“Because of the decreased population in our city, we are fully aware that some day we will be merged with other parishes,” he says. “We are also aware that church buildings will be closed. My concern is that we do not lose sight of the fact that what is of essence to us is that we are a eucharistic community, a people bonded around the altar of the Lord. We need an ongoing process to make any transition less painful.”

A difficult process
While they understand that sometimes parishes may need to be closed, U.S. Catholic readers express a great deal of frustration with the way closings are often handled. Most of their frustration centers on what readers believe to be inadequate communication from the bishop and other diocesan personnel as well as a perceived lack of lay involvement in the decision-making process. Many readers recall cases—although often without citing specifics—in which the bishop simply announced the closing without giving adequate notice to the affected parish.

Better communication and consultation is a priority for many readers, but they also want their input to be taken seriously and to have some impact on the outcome. Ken Conen of Two Rivers, Wisconsin, who has experienced a parish closure, recalls that “meetings were held for input, but the decision was already made at the diocesan level. Why deceive people and give false hope? It made the hurt more painful.”

Experiences such as this may explain why less than half of the relatively small number of readers who had personally experienced a parish closure (7 percent) believe the closure had turned out to be a good decision.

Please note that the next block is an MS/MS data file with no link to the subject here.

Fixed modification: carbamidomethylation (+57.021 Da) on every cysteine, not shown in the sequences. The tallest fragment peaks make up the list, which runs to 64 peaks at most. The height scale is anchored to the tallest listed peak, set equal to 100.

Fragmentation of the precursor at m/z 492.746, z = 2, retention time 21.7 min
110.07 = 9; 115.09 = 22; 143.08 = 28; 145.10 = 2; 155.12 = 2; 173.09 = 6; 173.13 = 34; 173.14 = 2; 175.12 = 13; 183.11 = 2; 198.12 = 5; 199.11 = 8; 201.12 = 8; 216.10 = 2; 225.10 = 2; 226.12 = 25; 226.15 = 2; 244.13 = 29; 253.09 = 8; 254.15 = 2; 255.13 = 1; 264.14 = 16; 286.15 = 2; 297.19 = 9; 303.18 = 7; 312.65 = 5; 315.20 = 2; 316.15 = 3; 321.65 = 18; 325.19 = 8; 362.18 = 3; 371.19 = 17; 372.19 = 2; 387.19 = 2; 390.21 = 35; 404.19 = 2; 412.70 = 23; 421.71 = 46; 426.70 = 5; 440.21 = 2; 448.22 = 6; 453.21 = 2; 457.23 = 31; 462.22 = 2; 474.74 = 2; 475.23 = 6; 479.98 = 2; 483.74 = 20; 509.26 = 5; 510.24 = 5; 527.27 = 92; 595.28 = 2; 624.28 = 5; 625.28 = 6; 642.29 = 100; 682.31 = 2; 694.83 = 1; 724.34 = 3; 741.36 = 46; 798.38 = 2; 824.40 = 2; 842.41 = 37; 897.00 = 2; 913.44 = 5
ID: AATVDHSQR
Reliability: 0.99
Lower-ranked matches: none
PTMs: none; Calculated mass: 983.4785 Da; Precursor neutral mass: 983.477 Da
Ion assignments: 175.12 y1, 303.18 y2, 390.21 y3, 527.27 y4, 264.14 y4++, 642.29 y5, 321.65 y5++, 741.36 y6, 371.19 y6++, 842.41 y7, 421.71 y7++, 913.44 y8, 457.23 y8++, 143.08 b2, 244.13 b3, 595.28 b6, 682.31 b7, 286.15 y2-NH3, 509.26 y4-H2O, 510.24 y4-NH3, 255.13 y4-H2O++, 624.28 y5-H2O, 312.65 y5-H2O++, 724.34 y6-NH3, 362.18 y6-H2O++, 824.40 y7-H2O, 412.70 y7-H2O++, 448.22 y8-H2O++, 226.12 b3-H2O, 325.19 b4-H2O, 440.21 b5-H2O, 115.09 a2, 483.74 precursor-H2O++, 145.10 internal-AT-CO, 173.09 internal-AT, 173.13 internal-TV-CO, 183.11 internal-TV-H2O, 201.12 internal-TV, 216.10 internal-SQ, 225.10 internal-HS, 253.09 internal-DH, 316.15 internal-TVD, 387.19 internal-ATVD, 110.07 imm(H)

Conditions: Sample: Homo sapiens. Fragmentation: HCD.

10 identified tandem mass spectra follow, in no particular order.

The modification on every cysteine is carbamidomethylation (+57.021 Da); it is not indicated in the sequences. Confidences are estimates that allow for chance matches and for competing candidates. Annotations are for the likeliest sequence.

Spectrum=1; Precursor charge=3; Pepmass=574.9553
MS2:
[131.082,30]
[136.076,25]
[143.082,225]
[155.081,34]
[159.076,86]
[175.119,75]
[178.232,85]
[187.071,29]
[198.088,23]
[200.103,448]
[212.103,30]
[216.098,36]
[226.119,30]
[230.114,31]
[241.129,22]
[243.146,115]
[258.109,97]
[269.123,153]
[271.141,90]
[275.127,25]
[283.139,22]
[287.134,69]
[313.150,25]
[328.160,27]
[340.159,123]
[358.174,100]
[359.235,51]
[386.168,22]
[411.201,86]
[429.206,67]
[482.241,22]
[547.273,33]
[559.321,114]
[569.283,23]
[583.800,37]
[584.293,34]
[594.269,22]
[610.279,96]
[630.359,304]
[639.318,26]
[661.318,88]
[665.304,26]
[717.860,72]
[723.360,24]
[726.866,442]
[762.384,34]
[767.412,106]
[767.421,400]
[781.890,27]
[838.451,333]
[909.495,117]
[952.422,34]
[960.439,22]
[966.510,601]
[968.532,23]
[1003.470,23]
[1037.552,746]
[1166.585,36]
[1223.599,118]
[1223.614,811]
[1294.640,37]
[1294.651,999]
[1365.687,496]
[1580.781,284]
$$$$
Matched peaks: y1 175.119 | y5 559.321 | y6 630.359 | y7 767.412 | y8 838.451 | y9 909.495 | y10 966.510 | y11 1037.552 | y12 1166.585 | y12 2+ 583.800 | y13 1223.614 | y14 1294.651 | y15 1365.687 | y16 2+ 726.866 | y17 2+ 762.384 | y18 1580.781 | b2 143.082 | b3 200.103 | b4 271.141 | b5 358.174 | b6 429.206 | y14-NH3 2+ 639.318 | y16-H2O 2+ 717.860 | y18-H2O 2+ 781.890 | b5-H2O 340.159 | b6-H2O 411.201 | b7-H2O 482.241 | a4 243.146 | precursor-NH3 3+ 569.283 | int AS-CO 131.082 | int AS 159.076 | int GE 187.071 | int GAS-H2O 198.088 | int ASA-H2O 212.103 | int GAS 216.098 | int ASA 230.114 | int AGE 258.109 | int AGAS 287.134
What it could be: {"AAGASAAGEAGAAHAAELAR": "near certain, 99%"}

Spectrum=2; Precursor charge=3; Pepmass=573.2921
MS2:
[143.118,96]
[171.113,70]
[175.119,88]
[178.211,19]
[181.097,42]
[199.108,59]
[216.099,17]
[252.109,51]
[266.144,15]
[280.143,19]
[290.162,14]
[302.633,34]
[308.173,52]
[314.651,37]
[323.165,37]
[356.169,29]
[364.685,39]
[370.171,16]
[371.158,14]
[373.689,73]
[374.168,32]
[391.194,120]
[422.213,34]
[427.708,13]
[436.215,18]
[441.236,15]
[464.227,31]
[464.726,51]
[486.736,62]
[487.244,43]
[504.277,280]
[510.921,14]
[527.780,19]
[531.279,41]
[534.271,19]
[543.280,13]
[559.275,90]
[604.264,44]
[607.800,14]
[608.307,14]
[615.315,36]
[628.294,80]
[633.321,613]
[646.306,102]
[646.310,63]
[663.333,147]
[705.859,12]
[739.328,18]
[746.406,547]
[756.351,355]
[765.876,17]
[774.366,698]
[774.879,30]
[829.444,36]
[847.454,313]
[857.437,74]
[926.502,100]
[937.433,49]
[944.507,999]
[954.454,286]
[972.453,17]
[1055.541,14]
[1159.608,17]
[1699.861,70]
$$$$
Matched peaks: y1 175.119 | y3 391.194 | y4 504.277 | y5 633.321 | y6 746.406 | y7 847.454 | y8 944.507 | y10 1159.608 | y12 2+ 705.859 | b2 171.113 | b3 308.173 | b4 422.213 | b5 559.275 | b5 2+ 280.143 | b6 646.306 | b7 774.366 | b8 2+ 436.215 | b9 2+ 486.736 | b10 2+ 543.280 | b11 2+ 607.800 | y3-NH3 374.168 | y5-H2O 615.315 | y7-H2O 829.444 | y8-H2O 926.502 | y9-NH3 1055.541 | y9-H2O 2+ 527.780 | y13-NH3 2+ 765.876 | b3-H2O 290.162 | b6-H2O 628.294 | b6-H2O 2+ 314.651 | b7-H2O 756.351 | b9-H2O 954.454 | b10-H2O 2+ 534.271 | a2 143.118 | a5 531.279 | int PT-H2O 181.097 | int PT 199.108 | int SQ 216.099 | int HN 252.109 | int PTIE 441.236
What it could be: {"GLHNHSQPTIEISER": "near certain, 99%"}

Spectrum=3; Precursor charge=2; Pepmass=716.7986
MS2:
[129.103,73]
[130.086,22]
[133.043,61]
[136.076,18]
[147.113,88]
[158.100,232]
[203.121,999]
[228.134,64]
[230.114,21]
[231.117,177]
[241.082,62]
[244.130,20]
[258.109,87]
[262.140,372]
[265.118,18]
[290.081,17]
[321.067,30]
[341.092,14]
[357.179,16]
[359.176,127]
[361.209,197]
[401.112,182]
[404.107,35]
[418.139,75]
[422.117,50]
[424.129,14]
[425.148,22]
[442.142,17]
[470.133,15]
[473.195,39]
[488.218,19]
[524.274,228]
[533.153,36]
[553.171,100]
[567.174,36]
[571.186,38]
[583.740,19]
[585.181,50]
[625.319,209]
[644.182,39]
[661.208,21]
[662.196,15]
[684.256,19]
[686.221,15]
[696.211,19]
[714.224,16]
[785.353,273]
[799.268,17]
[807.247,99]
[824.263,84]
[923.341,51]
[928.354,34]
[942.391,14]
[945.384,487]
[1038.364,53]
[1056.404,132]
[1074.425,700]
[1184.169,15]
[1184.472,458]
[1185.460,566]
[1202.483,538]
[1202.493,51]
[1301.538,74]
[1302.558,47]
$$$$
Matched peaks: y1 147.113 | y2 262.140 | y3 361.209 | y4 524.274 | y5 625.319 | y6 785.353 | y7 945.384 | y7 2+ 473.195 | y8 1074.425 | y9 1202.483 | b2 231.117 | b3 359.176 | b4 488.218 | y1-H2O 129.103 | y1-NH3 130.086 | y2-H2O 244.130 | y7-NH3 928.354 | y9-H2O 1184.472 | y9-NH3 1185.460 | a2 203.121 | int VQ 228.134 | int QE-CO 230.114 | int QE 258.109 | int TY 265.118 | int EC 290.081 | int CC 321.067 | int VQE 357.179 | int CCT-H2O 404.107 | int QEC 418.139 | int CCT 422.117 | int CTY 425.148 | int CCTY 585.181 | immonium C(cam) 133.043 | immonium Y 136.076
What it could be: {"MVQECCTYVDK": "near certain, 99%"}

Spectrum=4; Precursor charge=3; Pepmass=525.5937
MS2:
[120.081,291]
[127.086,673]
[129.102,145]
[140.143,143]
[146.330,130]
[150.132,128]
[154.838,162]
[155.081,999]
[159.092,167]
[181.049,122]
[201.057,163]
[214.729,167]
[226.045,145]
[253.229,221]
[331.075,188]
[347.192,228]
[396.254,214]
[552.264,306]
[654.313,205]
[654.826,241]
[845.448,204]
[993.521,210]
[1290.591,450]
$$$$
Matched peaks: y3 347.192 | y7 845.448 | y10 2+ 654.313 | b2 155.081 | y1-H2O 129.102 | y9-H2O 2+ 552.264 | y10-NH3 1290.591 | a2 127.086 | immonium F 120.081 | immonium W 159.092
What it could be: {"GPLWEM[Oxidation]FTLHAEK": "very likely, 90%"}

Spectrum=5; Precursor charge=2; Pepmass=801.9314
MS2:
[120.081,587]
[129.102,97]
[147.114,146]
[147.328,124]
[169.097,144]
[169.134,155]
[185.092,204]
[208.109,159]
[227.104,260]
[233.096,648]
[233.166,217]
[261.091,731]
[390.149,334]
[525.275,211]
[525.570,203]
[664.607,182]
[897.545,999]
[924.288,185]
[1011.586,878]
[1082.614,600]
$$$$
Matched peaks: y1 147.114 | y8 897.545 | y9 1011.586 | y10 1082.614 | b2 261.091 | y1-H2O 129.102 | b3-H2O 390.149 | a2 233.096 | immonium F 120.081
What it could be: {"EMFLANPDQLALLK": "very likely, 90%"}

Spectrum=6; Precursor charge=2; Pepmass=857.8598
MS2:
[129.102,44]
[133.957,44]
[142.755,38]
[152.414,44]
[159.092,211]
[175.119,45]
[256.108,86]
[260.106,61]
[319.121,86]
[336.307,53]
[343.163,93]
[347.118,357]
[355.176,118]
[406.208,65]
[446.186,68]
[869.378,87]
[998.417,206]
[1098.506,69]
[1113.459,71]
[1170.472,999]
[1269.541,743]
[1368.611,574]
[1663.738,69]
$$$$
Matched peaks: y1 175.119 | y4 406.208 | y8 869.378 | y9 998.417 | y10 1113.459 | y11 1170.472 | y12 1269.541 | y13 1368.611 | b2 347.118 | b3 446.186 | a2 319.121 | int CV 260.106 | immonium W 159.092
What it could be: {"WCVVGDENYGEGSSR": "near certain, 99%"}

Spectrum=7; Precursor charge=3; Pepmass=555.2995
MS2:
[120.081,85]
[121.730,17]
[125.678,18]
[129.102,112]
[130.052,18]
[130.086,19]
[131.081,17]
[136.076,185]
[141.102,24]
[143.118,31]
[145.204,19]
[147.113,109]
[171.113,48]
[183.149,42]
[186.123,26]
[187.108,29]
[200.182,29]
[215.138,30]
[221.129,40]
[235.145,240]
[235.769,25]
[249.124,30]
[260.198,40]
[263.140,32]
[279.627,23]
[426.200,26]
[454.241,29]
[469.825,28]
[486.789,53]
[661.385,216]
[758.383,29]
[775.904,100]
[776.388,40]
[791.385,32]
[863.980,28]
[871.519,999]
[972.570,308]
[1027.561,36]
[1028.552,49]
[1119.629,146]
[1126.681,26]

It may be true, though, that no amount of consultation can fully assuage the grief of losing a parish community. A reader from Providence, Rhode Island still vividly recalls the closing of St. John’s Parish in that city some 25 years ago. “At the last Mass, the priest from the diocesan liturgy office closed the doors and nailed two boards across it in an X pattern. We were all in tears as we marched down the street to a nearby church, our new parish,” she says.

Silver lining
Despite many painful tales, some survey respondents were able to find a few moments of grace in the experience. James O’Neil of Wilmington, Massachusetts notes that when St. Alphonsus Parish in Beverly, Massachusetts closed in 2004, the parish “sent their parish statues and religious articles down to a remote, poor parish in South America. Some of the parishioners personally delivered these items.”

Roseann Felder of Wakeeney, Kansas says, “Our bishop frequently visited a small rural parish to fill in as the pastor’s health gave way. They had to know how much he cared, but he had no choice but to close the parish. Now they have scattered to other parishes, but some still don’t feel at home yet.”

Felder’s story points out the difficulty displaced parishioners often have in adapting to their new parish. Many readers note that the transition can be particularly tough for elderly and disabled parishioners. But readers also told stories of the process working well.